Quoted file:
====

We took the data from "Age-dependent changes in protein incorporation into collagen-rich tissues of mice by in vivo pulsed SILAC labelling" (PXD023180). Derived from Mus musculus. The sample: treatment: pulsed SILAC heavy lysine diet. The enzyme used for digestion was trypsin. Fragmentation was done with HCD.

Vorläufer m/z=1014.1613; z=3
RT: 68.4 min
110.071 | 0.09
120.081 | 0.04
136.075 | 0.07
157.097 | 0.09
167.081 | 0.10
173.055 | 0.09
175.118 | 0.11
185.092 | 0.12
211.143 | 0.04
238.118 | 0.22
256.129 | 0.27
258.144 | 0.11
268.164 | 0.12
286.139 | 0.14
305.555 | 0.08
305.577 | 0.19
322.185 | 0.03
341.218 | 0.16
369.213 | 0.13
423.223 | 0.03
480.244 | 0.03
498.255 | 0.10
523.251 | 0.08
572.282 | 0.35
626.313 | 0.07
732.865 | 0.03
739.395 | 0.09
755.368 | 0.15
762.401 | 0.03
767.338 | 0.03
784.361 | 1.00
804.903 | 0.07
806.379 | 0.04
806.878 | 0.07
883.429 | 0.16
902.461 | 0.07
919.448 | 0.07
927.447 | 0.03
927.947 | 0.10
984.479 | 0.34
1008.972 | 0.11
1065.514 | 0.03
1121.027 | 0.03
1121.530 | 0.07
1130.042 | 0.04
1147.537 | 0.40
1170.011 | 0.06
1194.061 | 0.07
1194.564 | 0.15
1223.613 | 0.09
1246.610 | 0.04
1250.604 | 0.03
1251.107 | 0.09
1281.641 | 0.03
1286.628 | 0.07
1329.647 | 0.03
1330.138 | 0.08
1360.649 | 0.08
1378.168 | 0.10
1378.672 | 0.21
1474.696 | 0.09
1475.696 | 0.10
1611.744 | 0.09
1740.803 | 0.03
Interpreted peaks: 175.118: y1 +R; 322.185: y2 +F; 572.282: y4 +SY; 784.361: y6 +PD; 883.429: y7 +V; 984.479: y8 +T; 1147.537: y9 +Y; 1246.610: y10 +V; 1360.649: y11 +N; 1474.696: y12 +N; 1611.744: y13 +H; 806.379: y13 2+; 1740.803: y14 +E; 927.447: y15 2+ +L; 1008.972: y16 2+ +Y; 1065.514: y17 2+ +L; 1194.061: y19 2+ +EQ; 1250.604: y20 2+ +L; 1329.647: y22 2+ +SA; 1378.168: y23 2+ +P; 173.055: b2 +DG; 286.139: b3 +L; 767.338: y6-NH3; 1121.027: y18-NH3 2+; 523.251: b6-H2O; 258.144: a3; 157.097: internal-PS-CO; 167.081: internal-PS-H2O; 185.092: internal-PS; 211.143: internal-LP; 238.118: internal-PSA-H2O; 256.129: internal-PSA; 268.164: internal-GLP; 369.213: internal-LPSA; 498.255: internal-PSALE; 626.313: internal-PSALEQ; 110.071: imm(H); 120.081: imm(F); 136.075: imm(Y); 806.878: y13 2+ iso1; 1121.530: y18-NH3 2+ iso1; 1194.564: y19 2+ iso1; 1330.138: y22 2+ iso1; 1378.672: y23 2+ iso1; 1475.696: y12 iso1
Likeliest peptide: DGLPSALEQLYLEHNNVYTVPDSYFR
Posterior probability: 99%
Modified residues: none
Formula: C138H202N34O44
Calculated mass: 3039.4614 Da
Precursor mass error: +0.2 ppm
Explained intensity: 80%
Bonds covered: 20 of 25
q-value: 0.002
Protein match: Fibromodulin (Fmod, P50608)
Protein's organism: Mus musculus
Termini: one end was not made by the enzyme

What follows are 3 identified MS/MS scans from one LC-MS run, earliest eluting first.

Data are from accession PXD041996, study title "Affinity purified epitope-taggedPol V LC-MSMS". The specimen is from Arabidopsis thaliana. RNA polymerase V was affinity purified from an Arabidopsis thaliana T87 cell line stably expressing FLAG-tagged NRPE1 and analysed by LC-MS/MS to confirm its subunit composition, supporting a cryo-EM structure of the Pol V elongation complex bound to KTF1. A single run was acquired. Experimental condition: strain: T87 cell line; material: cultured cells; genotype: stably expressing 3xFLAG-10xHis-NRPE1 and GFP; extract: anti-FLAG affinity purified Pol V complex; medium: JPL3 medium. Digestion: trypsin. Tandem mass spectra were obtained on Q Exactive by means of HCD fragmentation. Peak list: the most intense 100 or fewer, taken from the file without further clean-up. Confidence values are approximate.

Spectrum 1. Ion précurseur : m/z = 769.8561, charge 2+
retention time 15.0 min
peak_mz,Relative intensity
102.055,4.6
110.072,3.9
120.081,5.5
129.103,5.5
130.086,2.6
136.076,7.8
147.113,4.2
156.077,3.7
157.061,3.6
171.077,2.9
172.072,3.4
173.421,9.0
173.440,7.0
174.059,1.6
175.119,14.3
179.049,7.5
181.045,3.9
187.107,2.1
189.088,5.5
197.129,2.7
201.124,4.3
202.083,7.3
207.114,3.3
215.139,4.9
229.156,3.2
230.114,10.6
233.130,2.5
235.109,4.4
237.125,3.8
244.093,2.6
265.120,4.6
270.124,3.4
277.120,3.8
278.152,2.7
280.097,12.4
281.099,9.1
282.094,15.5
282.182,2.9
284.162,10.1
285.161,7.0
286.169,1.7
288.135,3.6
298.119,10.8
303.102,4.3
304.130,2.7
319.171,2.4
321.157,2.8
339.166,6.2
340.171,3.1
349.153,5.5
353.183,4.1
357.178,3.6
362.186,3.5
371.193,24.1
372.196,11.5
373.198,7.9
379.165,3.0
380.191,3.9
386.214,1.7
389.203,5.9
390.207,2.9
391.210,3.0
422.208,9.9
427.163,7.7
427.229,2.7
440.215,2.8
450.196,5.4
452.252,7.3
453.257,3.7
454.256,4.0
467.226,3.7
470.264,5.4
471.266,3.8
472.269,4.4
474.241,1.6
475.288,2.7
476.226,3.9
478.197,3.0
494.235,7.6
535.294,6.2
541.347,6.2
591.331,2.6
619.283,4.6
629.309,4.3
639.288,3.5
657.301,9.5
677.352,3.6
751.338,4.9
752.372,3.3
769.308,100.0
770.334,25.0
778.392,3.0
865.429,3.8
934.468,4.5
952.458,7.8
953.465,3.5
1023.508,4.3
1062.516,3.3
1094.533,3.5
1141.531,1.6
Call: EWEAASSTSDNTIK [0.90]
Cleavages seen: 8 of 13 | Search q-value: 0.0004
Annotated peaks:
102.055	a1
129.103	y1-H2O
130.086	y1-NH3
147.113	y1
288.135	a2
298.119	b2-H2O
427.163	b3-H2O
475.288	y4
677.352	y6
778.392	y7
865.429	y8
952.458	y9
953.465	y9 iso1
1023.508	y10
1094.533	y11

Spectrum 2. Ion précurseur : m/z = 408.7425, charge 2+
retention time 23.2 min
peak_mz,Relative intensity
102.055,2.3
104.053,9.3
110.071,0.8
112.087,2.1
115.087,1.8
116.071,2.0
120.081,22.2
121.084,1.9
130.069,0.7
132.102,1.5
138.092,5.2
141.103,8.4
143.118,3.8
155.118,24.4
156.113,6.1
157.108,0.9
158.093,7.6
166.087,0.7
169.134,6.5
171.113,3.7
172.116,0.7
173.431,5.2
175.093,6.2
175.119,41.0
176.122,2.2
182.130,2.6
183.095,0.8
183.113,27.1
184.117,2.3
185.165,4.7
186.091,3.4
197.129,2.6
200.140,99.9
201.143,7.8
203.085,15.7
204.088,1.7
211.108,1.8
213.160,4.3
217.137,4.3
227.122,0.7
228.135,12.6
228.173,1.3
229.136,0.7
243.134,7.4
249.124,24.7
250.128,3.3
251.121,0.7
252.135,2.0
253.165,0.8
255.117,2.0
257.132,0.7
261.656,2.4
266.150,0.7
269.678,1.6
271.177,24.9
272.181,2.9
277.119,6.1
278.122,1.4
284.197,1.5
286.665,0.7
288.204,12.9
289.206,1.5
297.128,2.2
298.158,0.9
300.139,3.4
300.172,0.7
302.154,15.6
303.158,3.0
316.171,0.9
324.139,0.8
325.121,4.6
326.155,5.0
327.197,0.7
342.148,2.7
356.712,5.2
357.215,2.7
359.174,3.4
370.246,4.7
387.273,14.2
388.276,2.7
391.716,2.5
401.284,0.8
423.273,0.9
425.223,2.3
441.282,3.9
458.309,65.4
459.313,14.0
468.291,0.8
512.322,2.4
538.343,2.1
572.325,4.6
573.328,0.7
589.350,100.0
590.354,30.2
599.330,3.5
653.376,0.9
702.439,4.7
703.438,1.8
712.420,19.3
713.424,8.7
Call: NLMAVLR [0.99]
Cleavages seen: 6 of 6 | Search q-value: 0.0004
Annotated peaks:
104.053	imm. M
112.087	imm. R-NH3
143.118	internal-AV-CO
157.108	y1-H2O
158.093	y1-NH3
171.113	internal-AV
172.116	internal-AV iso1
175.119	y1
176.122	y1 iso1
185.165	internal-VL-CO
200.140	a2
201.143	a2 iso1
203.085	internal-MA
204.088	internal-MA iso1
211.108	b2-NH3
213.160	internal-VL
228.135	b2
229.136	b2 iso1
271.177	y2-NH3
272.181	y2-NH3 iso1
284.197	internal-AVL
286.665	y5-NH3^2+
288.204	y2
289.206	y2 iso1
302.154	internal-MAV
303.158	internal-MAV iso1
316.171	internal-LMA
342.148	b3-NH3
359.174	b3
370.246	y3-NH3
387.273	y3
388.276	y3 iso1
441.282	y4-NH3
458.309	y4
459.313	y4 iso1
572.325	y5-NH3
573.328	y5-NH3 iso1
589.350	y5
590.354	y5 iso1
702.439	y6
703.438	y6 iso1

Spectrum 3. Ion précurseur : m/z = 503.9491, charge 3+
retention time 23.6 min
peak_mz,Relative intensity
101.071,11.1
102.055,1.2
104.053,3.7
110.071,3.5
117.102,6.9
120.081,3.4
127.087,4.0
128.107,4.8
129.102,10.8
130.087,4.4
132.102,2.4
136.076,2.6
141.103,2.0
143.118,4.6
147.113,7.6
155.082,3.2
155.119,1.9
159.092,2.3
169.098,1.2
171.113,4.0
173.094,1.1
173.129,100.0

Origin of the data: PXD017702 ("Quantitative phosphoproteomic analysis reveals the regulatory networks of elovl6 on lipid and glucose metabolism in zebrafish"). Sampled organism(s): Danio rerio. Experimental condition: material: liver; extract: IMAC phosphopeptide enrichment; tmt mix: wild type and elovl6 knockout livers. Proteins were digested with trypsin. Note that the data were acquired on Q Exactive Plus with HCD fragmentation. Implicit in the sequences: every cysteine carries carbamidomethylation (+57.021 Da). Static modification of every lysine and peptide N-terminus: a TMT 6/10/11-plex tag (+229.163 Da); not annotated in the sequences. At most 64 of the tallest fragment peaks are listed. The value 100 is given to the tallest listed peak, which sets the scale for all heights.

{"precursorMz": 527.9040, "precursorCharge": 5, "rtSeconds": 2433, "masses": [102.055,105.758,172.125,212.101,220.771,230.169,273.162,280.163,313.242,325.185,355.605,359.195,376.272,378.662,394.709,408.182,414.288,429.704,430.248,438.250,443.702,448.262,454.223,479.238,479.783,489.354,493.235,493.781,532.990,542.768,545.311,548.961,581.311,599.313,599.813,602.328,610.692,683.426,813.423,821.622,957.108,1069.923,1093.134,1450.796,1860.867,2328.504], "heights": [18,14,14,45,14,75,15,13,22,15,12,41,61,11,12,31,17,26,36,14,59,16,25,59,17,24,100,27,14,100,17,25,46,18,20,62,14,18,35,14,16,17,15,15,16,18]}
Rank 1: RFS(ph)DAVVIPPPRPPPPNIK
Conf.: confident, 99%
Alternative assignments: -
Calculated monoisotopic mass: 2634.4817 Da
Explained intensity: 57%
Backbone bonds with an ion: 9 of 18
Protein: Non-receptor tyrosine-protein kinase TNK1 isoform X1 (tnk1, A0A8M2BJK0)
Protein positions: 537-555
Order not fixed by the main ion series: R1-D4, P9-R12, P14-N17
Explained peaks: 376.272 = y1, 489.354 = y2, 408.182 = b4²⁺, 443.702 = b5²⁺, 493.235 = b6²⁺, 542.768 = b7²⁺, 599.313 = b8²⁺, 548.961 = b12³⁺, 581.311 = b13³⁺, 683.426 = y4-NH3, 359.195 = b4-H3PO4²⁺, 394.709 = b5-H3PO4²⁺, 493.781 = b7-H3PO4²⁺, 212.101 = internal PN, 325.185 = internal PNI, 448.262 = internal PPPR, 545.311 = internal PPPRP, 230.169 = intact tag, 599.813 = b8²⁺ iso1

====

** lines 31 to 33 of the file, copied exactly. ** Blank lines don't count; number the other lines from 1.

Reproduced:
755.368 | 0.15
762.401 | 0.03
767.338 | 0.03